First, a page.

Benny Gantz, a likable, well-meaning, clean-cut figure, launched his bid to win the April 9 election in his first appearance on a political platform on Tuesday night, Jan. 29. But, as the speech unfolded, cheered repeatedly by an enthusiastic audience, a litany of well-worn truisms and slogans came rolling out. He may also have overreached himself when he repeatedly spoke in the character of the next head of government. Israeli political ground is littered with the bodies of numberless would-be prime ministers.
He also erred when he accused the Netanyahus’ (without naming them) as behaving like the old French monarchs, a simile that will hardly resonate with the average Israeli voter.
“Israel is a great country, but it is plagued by an ill wind of divisiveness, bitterness and despair,” he declared, then pledged to “embark on a big program of change.” His government, he said, would be “national, powerful, responsible, assertive and resolute.” Security comes from deeds not words, said Gantz. “In the rough Middle East neighborhood, victory goes to the strong.”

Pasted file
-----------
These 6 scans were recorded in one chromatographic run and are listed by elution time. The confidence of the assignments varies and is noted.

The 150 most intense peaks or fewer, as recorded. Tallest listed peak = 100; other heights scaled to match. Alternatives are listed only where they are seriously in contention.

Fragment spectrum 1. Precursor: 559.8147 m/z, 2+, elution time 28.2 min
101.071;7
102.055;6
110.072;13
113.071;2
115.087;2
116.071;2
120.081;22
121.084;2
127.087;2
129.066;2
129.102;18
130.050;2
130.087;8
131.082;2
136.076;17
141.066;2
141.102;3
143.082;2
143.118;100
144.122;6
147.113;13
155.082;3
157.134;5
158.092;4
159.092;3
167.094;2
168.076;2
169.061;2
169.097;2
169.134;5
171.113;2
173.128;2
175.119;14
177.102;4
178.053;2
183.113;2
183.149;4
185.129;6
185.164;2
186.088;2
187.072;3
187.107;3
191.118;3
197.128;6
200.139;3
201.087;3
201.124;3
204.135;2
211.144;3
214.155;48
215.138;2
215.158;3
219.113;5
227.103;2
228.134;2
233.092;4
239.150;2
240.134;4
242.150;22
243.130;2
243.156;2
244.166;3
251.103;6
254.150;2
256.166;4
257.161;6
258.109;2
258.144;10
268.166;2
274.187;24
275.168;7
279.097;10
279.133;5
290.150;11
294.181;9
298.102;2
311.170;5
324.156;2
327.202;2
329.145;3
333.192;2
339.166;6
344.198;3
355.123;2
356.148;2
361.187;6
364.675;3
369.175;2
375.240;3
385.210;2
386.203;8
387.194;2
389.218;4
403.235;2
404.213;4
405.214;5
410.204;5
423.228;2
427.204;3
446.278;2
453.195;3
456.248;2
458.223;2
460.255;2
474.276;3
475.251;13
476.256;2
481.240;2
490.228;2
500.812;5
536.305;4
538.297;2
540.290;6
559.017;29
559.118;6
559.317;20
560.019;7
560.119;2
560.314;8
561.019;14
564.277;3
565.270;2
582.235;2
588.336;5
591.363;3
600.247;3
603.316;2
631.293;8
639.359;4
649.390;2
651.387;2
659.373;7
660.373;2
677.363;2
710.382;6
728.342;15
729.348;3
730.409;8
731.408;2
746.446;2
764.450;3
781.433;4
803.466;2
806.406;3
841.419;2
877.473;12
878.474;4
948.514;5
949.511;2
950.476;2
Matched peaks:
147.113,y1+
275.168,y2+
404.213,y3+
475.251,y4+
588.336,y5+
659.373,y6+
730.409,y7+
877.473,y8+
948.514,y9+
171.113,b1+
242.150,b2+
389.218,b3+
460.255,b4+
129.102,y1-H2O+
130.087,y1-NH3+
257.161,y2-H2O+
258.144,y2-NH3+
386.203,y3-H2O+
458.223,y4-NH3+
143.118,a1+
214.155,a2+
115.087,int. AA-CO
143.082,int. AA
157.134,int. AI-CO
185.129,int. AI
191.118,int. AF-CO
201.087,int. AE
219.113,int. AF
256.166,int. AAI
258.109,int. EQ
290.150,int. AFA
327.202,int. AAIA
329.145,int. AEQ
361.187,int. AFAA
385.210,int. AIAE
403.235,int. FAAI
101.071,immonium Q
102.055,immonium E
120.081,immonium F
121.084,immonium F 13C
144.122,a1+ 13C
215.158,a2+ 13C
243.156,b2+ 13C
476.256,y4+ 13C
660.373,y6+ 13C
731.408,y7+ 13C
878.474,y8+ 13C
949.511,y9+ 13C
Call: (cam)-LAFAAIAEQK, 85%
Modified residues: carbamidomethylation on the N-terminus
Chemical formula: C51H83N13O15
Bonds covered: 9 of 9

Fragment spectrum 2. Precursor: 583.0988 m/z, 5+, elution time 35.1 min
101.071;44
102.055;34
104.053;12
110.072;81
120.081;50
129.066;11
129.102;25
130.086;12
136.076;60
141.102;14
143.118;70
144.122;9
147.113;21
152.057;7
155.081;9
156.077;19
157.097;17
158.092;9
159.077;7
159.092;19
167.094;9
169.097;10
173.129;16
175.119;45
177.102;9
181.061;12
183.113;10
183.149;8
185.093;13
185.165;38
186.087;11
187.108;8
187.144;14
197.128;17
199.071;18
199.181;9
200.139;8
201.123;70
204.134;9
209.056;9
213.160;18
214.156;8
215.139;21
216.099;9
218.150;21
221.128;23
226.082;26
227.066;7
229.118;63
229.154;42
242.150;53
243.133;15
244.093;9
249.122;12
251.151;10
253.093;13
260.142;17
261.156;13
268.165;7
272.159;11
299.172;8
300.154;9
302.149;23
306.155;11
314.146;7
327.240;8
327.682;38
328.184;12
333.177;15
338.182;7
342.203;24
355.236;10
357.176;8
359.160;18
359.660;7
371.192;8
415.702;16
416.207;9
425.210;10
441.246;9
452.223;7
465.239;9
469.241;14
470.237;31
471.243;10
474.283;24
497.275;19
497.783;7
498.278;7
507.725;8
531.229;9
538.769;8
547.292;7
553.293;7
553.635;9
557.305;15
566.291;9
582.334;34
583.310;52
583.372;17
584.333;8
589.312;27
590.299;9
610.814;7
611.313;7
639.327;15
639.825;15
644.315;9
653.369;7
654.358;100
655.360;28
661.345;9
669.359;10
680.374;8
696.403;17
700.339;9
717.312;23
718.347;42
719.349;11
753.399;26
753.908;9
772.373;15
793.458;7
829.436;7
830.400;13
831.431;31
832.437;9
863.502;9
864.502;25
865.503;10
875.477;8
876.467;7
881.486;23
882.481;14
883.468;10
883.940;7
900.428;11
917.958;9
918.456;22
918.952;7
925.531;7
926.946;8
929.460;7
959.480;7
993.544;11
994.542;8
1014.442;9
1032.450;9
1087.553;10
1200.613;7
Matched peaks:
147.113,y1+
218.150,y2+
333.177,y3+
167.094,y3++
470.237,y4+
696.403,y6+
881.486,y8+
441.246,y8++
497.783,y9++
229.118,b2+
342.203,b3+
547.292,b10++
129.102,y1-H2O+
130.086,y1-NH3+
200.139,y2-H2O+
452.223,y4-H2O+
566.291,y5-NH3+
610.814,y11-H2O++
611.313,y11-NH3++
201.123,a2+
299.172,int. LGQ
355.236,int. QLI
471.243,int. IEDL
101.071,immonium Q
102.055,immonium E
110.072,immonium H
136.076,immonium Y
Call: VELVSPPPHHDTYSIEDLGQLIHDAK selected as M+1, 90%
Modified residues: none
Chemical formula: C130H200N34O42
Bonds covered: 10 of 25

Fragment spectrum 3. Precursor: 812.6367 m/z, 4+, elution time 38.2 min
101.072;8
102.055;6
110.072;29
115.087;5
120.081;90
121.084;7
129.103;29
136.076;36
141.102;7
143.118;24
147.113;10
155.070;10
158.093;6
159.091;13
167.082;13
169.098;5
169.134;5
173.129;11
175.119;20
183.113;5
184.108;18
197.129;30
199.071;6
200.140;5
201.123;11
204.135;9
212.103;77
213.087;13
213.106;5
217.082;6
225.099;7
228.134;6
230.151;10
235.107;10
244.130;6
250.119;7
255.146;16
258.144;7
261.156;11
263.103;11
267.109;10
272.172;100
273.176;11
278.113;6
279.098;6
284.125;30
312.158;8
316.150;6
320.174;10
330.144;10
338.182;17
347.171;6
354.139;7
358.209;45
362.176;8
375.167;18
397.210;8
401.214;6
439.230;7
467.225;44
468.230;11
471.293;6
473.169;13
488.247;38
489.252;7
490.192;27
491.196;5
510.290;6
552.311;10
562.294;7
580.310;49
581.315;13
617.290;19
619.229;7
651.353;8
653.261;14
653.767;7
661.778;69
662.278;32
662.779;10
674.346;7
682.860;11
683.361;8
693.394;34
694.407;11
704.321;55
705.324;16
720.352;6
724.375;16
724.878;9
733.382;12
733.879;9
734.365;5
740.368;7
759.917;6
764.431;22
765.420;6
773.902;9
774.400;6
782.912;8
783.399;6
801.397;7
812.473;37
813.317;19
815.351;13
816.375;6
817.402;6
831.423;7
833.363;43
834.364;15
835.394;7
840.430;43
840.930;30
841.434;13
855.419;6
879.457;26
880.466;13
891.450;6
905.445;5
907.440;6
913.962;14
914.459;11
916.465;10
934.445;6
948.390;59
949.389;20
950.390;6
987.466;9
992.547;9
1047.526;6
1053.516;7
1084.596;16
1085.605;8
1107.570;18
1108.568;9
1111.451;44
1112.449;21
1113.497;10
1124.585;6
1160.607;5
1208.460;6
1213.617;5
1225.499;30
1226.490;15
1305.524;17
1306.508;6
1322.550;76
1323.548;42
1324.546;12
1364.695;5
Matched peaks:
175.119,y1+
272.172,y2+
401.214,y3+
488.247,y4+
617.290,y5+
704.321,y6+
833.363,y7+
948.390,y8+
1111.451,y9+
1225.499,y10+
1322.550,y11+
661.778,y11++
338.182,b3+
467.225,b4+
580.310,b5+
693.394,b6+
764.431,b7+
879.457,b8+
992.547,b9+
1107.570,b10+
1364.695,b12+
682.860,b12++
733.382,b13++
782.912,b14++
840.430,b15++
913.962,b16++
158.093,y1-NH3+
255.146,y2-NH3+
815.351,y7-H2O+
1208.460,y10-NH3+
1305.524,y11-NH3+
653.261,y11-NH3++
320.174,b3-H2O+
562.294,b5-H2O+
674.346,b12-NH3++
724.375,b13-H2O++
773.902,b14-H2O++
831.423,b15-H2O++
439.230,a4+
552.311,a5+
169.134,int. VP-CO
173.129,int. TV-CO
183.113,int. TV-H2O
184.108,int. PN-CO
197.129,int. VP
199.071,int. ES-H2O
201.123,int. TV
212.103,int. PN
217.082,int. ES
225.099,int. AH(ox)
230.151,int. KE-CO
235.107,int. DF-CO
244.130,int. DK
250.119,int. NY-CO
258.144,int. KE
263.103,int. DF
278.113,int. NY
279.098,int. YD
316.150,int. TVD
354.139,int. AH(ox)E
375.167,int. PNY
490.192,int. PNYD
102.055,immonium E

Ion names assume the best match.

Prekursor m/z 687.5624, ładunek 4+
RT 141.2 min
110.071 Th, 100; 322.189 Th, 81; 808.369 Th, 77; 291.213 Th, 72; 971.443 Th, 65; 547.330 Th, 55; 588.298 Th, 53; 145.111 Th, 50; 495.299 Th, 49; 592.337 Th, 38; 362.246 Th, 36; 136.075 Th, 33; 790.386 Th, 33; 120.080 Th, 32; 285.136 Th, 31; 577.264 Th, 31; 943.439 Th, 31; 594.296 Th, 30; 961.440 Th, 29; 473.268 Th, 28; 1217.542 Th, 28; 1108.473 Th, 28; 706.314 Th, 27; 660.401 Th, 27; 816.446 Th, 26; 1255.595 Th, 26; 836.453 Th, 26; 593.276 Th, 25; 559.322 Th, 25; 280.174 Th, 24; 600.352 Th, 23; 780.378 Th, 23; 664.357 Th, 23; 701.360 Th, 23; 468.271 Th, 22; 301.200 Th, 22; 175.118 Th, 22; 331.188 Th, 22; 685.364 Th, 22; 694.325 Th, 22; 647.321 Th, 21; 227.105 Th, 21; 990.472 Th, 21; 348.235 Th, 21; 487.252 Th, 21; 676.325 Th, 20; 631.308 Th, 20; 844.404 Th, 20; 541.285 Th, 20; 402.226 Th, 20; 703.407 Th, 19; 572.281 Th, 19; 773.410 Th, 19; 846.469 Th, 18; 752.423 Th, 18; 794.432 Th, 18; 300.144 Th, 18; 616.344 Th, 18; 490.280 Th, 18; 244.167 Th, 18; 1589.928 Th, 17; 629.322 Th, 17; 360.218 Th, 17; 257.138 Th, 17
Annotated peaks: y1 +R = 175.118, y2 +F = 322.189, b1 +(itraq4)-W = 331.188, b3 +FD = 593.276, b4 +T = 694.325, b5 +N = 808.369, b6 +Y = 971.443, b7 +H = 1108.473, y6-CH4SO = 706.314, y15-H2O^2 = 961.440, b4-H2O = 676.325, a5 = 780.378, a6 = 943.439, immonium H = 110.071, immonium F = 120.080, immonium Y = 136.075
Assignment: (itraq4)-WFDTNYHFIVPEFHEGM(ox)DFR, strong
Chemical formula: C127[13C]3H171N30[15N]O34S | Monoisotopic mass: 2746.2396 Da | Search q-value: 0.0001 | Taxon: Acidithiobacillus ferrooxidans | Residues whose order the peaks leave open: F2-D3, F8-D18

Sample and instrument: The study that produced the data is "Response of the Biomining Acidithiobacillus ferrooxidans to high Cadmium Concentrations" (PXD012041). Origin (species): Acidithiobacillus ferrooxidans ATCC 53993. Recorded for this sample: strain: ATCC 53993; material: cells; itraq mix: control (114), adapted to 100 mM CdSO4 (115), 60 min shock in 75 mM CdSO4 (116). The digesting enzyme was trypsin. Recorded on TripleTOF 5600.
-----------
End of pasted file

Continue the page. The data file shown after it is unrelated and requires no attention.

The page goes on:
The new politician made the routine promises to expand the settlement blocs and retain the Jordan Valley. Israel will stay on the Golan forever. Jerusalem is the eternal capital of the Jewish people. But he did not refer to his plans for Judea and Samaria, a serious omission of a topic of major interest to the Israeli voter.
Turning to Tehran, he promised that no threat to Israel’s sovereignty would be tolerated. He then challenged Iran’s Gen. Qassem Soleimani, Hizballah’s Hassan Nasrallah and Hamas’ Yahye Sinwar, and vowed to bring their rampages to a halt. His intention to revive extra-judicial assassinations of terrorist leaders was implied when he said that the liquidation of Ahmed Jabari in the Gaza Strip, which he ordered as chief of staff, would not be the last.
At the end of his speech, he presented Moshe Ya’alon who had announced that he and his new party would join Gantz’s Israel Resilience List and run together in the April election. The announcement, after long negotiation, brings together two former IDF chiefs of staff. Ya’alon served, moreover, as defense minister when Gantz led the IDF in the Defensive Shield counter-terror operation in the Gaza Strip.
Ya’alon gained at least two reserve spots for his candidates in the first 10 of the joint list. Its makeup has not been finalized. So far, only two have been named: Yoaz Hendel, a journalist, and Zvi Hauser, a former Likud cabinet secretary. Gantz and Ya’alon are shopping for additional parties, hoping they will jump aboard and help create a big opposition bloc dedicated to unseating the ruling Likud. Their ambition, however, is not supported by their initial appearance. They are indeed much-needed new faces on Israel’s political scene but have so far failed to deliver a strong new message or establish themselves as charismatic leaders and vote-catchers.